Regarding breathing O2 at the surface: That would indeed lead to much faster off-gassing (as the nitrogen gradient between tissue and breathing gas is about 0.8bar lower) but the amount of time saved once more depend on which tissue is controlling the limit. To see the effect in the mathematica notebook, in the assignment to “values”, replace the f-> 0.79 by f->0.

]]>I’d like to see the effect of breathing O2 at the surface on the no-fly time (NFT).

Would it be possible to start with a substantial dive (say: 20min@40m) to preload the compartments and then calculate the NFT for different scenarios?

First would be 21% O2 (= plain air) for reference, then some steps like

10 minutes of 100% O2,

20 minutes of 100% O2,

30 minutes … ,

up to 4 hours (that probably requires a large O2 tank)?

Some sources state that they have had no adverse effects using a 1:4 ratio, so that every 1 minute of O2 would cut 4 minutes off the NFT (starting with 24h).

My mathematica knowledge is “I believe it is a modelling program with mathematics included”, so that isn’t the swiftest way to go for me.

Would it be possible to add the NFT to subsurface? I tried to fake it with a dive at altitude and some superextended deco stop @3m on O2, no conclusive result so far.

Kind regards

André

what I tried to say in my post is exactly that even if you ” just let the user make his own NDL GF settings whatever they find appropriate” it turns out that the influence of GFlow on the NDL is almost not there.

BTW, an easy regularisation is to say that the minimal depth to apply GFlow something like 0.1m. That resolves the singularity in the formula and automatically makes sure that GFhigh is responsible for the NDL. And obviously yields a smooth transition.

]]>The problem though, is all NDL dives eventually become decompression dives. So you need a transition from NDL GF mode to Deco GF mode. Take a look at the dive log of a computer that does this, and you will see as the deco begins, the transition to initial stops will come on with rush. Rather quickly the plan has gone from no deco, to 2 or 3 levels of required deco with extra minutes of deco time needed. However, that blended approach, is not proportional to the underlying needs of decompression, and not respecting the divers wishes per his GF settings.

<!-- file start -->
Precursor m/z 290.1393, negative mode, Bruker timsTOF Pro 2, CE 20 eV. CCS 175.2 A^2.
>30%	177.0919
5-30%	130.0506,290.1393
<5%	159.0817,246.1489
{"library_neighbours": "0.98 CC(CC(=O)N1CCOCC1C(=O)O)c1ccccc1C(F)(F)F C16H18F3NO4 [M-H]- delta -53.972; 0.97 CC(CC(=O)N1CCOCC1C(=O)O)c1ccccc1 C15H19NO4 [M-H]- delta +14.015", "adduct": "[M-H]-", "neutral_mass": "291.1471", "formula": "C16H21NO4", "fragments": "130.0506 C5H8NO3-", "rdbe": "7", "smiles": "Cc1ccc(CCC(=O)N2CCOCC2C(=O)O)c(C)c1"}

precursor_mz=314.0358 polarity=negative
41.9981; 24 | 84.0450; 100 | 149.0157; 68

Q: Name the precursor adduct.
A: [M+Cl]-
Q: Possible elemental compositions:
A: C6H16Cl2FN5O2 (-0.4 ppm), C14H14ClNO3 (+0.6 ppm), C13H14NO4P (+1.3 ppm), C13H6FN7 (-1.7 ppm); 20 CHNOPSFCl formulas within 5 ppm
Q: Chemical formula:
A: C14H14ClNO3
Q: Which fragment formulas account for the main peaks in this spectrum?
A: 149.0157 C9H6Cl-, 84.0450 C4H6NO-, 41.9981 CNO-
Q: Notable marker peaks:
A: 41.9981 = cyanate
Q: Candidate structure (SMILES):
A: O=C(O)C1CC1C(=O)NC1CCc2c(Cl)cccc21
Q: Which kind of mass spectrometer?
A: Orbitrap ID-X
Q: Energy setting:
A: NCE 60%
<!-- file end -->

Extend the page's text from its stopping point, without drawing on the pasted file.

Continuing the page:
Others might argue that GF Lo creating early stops in NDL mode, is doing exactly what has been asked of it – to lower the maximum saturation pressures accordingly and insert early stops.

That’s the compromise when trying to use GF in NDL mode. Some programs will go to the trouble to try to silently blend that transition into the ascent (those that “look” to show no GF Lo influence). Other programs just let the user make his own NDL GF settings whatever they find appropriate.

]]>This seems to well beyond what can be explained by rounding and is much more into the domain of different interpretations of a corner case of the algorithm.

I was faced with this exact dilemma during the implementation of own diving computer and although at first blush it seems reasonable enough to just not worry about the discrepancy, at the end of the day the code had to implement one approach or the other and I just can’t help feeling uncomfortable with an arbitrary choice.

]]>GF 80/80

ostc planner : no stops

gap diveplanner : no stops

pastodeco : no stops

mvplan : no stops

Rerunning the simulation with GF 30/80

ostc planner : no stops

gap diveplanner : no stops

pastodeco : 1min at 6m et 1min at 3m

mvplan : 2min at 6m et 1min at 3m

So it seems like both OSTC planner and GAP diveplanner fall into the “GF low only applies to deco dives” camp.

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